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Ford Cut Plant CO2 Emissions By A Third Since 2000; Another Third By 2025 Targeted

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2014 Ford Fiesta: EcoBoost (European version)

2014 Ford Fiesta: EcoBoost (European version)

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There's more to making a car green than just the car itself.

Ideally, the whole process of making the car should be as environmentally-friendly as possible too. Ford is doing just that, having cut global carbon dioxide emissions at its plants by over a third since 2000.

CO2 emissions have dropped by 37 percent per vehicle between 2000 and 2012, and overall the drop is even greater. Total CO2 emissions have fallen by 4.65 million metric tons, or 47 percent lower than 2000's figures.

Take the automaker's continually-improving vehicles into account too--and similar efforts across the wider industry, and it's clear how hard the auto industry is working to clean up its act.

The figures come from Ford's voluntary sustainability report, "Blueprint for Sustainability: Our Journey Continues". A saccharine title perhaps, but behind it Ford publishes data on aspects such as water use, energy consumption and cuts in wastage and landfill.

Some of these latter indicators have dropped significantly in just a short space of time. Water use dropped by 1.95 million cubic meters from 2011 to 2012, cutting cost (by $3 million) as well as energy consumption. 2012's figures also marked a 62 percent drop since 2000.

Waste-to-landfill fell by 19 percent per vehicle between 2011 and 2012, and overall global energy efficiency improved by 6.4 percent between 2011-2012.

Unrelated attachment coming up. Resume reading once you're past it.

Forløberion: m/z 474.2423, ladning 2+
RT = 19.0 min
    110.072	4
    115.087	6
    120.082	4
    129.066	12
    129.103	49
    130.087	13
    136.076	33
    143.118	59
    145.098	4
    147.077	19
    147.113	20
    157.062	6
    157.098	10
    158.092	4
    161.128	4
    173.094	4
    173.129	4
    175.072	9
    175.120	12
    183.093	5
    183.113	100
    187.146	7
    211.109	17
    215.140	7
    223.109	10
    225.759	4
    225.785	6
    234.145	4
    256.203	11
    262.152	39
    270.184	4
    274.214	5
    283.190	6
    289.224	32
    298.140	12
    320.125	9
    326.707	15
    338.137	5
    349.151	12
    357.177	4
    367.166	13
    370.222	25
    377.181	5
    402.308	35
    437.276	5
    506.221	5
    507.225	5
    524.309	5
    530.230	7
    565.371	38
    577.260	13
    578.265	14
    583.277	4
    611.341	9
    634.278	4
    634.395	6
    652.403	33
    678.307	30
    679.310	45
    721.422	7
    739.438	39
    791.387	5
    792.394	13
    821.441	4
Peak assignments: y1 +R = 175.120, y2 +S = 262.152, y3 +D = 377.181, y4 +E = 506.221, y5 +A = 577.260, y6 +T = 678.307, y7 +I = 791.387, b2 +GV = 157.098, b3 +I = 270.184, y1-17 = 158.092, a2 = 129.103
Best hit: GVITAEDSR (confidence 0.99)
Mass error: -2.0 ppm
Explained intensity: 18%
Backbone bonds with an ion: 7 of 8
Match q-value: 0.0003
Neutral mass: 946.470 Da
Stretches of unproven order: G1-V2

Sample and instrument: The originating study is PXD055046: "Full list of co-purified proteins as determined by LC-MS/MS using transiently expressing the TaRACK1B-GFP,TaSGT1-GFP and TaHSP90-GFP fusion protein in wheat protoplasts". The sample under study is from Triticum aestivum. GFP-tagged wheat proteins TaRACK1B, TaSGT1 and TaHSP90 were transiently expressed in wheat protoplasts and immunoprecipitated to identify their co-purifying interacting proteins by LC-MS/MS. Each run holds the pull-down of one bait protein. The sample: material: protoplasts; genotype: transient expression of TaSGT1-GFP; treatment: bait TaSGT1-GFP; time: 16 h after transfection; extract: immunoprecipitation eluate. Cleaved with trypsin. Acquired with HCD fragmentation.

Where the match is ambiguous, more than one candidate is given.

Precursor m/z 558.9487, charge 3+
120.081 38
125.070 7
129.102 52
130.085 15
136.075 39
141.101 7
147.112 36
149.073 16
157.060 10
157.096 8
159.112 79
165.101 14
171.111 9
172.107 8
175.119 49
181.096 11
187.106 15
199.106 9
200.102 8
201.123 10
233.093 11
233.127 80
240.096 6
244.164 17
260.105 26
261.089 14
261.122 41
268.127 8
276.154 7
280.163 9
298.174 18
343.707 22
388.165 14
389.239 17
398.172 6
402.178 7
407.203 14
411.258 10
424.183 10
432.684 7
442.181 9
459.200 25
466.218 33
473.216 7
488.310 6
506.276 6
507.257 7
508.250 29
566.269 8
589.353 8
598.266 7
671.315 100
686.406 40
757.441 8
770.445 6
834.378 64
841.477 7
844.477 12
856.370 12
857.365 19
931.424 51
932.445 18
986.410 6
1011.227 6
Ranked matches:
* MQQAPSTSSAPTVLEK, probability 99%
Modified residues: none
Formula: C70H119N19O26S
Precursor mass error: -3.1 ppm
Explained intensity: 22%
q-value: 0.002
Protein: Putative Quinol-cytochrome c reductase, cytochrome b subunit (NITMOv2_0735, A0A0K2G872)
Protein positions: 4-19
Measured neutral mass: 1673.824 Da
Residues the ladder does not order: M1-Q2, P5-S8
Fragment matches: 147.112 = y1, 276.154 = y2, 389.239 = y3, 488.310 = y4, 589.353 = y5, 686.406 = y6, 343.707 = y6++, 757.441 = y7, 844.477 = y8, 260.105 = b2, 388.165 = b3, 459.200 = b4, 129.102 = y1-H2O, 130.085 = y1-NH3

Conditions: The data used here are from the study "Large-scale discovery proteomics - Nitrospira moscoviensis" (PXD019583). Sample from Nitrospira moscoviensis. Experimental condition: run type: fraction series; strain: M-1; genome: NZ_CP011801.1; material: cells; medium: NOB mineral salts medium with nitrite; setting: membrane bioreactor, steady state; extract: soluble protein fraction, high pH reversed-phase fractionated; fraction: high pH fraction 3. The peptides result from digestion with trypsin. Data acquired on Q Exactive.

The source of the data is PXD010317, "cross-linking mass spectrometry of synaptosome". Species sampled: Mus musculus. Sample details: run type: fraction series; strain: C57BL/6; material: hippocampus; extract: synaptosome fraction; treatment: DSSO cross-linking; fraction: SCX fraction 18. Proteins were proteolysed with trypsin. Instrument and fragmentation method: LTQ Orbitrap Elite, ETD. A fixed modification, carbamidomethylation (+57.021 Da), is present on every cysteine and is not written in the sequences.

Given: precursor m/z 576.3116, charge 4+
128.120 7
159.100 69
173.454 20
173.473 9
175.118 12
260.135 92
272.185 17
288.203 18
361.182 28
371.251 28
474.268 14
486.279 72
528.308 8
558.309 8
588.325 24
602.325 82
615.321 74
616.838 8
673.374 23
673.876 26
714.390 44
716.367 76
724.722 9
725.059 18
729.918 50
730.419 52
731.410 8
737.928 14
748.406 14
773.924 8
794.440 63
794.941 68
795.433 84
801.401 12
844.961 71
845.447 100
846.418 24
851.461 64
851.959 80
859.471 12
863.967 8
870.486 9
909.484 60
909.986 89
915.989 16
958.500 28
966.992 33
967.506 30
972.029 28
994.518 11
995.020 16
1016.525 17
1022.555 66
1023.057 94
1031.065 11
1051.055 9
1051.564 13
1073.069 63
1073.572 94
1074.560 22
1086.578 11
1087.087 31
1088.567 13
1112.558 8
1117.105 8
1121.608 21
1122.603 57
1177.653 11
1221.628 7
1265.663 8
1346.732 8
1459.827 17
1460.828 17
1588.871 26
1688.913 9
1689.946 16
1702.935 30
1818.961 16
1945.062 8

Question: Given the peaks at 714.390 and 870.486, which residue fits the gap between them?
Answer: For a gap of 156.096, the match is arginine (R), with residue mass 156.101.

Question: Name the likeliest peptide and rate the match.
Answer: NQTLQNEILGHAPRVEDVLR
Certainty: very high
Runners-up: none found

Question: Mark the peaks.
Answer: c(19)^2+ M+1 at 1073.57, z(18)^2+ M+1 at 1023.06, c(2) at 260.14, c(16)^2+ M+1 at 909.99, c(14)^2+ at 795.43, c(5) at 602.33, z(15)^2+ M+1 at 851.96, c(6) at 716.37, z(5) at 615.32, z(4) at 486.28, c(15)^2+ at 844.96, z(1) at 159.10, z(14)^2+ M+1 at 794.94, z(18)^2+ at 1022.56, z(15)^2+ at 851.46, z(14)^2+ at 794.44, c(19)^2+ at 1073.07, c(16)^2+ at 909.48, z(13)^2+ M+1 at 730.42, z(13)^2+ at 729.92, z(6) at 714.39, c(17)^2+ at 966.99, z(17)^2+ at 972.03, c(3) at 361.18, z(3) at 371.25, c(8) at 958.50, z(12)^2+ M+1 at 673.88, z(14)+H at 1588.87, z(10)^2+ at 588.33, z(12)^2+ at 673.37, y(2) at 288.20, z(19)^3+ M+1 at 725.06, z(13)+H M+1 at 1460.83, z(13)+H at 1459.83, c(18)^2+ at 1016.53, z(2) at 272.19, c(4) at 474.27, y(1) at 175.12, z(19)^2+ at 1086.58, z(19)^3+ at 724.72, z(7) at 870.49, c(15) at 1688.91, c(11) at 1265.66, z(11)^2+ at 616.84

That's all pretty impressive, but from 2010 to 2025, Ford is expecting another 30 percent drop in CO2, and that's just at factories alone.

Building cars may make up only a small proportion of a car's lifetime emissions--around 6 percent for raw materials and assembly--but all those small proportions sure add up when you're producing millions of cars per year.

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Comments (4)
  1. What are emissions from vehicles produced from the plant per year? Does Ford have stats on reductions in vehicle emissions over same period?

    Reducing emissions reduces waste and has an economic benefit. This is great for Ford, but production is a small part of a vehicles life-cycle emissions, and total costs.
     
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  2. On the surface, this seems like a great story of triumph of the voluntary goodwill and self-sacrifice for the greater global good. In reality, relying on this in order to save the planet over the past two decades led to an increase in global emisions of 45%. It really is a shame that environmentalists are refusing to pay atention to the basic fact that voluntary self-sacrifice for the greater good has been proven to be flawed by basic math (John Nash, "A beautiful mind").
    http://zoltansustainableecon.blogspot.com/2013/06/john-nash-versus-environmental-movement.html
    The Ford story is actually one of changing consumer preferences. It takes less energy to produce a compact car than an SUV. It would be wise to stop the dellusion.
     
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  3. Hmmm? This is directly about saving money. Doing better with less is always good business. Throwing stuff into landfills or the air is wasted value, and worse still is having to pay for stuff you don't need in the first place. Every forward-looking company is now going green, and it's for just this reason.
     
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  4. How much of that saving is from outsourcing and how much of that saving is from efficiency gain on a Per CAR Basis?
     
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